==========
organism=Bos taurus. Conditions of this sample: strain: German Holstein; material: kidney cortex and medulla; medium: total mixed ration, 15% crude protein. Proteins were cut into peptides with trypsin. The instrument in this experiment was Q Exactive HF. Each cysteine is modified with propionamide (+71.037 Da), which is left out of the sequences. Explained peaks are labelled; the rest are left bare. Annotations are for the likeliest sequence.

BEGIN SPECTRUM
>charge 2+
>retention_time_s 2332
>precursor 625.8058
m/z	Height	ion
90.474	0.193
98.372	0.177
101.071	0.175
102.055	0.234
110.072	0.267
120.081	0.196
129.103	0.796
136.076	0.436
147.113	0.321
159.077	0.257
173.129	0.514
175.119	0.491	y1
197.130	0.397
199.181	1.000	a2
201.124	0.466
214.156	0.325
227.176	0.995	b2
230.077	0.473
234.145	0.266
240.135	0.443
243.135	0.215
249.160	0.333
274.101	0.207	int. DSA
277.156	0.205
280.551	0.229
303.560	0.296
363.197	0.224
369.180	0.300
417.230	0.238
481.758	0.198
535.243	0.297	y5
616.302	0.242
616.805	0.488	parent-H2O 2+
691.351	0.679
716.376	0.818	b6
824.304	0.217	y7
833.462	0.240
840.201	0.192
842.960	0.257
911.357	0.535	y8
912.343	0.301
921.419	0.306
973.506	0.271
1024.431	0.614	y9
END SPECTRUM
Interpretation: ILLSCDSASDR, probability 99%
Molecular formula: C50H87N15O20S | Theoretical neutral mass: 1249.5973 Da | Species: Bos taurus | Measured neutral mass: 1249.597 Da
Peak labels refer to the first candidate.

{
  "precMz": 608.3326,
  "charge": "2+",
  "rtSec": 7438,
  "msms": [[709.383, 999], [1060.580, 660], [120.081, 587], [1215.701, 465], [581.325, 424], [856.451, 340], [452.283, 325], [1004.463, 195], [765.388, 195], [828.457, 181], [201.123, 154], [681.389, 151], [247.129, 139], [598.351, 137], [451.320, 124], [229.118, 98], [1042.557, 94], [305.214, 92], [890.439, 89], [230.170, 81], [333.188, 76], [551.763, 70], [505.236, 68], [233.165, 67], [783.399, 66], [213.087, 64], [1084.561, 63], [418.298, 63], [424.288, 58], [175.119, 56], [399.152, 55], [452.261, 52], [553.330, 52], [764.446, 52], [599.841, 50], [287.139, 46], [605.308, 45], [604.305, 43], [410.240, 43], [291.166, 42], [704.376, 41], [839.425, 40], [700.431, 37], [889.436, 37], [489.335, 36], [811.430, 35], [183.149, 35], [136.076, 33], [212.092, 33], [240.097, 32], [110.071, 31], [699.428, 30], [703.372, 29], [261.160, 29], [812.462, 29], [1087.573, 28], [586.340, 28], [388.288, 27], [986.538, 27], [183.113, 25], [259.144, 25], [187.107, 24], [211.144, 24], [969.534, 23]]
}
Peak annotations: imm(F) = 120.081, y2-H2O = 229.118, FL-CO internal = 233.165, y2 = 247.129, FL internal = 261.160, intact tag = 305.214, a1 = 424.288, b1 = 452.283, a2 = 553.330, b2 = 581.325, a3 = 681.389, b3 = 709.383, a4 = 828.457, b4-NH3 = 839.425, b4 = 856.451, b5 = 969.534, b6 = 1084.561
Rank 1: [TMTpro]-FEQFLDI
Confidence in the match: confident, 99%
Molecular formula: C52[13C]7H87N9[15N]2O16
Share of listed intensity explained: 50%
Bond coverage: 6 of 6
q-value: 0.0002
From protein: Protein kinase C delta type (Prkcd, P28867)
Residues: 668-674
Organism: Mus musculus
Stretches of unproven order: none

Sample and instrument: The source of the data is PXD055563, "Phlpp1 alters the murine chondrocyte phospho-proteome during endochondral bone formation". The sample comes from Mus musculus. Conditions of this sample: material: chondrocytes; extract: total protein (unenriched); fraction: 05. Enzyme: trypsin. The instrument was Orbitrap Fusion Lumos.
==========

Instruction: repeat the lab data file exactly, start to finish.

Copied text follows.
organism=Bos taurus. Conditions of this sample: strain: German Holstein; material: kidney cortex and medulla; medium: total mixed ration, 15% crude protein. Proteins were cut into peptides with trypsin. The instrument in this experiment was Q Exactive HF. Each cysteine is modified with propionamide (+71.037 Da), which is left out of the sequences. Explained peaks are labelled; the rest are left bare. Annotations are for the likeliest sequence.

BEGIN SPECTRUM
>charge 2+
>retention_time_s 2332
>precursor 625.8058
m/z	Height	ion
90.474	0.193
98.372	0.177
101.071	0.175
102.055	0.234
110.072	0.267
120.081	0.196
129.103	0.796
136.076	0.436
147.113	0.321
159.077	0.257
173.129	0.514
175.119	0.491	y1
197.130	0.397
199.181	1.000	a2
201.124	0.466
214.156	0.325
227.176	0.995	b2
230.077	0.473
234.145	0.266
240.135	0.443
243.135	0.215
249.160	0.333
274.101	0.207	int. DSA
277.156	0.205
280.551	0.229
303.560	0.296
363.197	0.224
369.180	0.300
417.230	0.238
481.758	0.198
535.243	0.297	y5
616.302	0.242
616.805	0.488	parent-H2O 2+
691.351	0.679
716.376	0.818	b6
824.304	0.217	y7
833.462	0.240
840.201	0.192
842.960	0.257
911.357	0.535	y8
912.343	0.301
921.419	0.306
973.506	0.271
1024.431	0.614	y9
END SPECTRUM
Interpretation: ILLSCDSASDR, probability 99%
Molecular formula: C50H87N15O20S | Theoretical neutral mass: 1249.5973 Da | Species: Bos taurus | Measured neutral mass: 1249.597 Da
Peak labels refer to the first candidate.

{
  "precMz": 608.3326,
  "charge": "2+",
  "rtSec": 7438,
  "msms": [[709.383, 999], [1060.580, 660], [120.081, 587], [1215.701, 465], [581.325, 424], [856.451, 340], [452.283, 325], [1004.463, 195], [765.388, 195], [828.457, 181], [201.123, 154], [681.389, 151], [247.129, 139], [598.351, 137], [451.320, 124], [229.118, 98], [1042.557, 94], [305.214, 92], [890.439, 89], [230.170, 81], [333.188, 76], [551.763, 70], [505.236, 68], [233.165, 67], [783.399, 66], [213.087, 64], [1084.561, 63], [418.298, 63], [424.288, 58], [175.119, 56], [399.152, 55], [452.261, 52], [553.330, 52], [764.446, 52], [599.841, 50], [287.139, 46], [605.308, 45], [604.305, 43], [410.240, 43], [291.166, 42], [704.376, 41], [839.425, 40], [700.431, 37], [889.436, 37], [489.335, 36], [811.430, 35], [183.149, 35], [136.076, 33], [212.092, 33], [240.097, 32], [110.071, 31], [699.428, 30], [703.372, 29], [261.160, 29], [812.462, 29], [1087.573, 28], [586.340, 28], [388.288, 27], [986.538, 27], [183.113, 25], [259.144, 25], [187.107, 24], [211.144, 24], [969.534, 23]]
}
Peak annotations: imm(F) = 120.081, y2-H2O = 229.118, FL-CO internal = 233.165, y2 = 247.129, FL internal = 261.160, intact tag = 305.214, a1 = 424.288, b1 = 452.283, a2 = 553.330, b2 = 581.325, a3 = 681.389, b3 = 709.383, a4 = 828.457, b4-NH3 = 839.425, b4 = 856.451, b5 = 969.534, b6 = 1084.561
Rank 1: [TMTpro]-FEQFLDI
Confidence in the match: confident, 99%
Molecular formula: C52[13C]7H87N9[15N]2O16
Share of listed intensity explained: 50%
Bond coverage: 6 of 6
q-value: 0.0002
From protein: Protein kinase C delta type (Prkcd, P28867)
Residues: 668-674
Organism: Mus musculus
Stretches of unproven order: none

Sample and instrument: The source of the data is PXD055563, "Phlpp1 alters the murine chondrocyte phospho-proteome during endochondral bone formation". The sample comes from Mus musculus. Conditions of this sample: material: chondrocytes; extract: total protein (unenriched); fraction: 05. Enzyme: trypsin. The instrument was Orbitrap Fusion Lumos.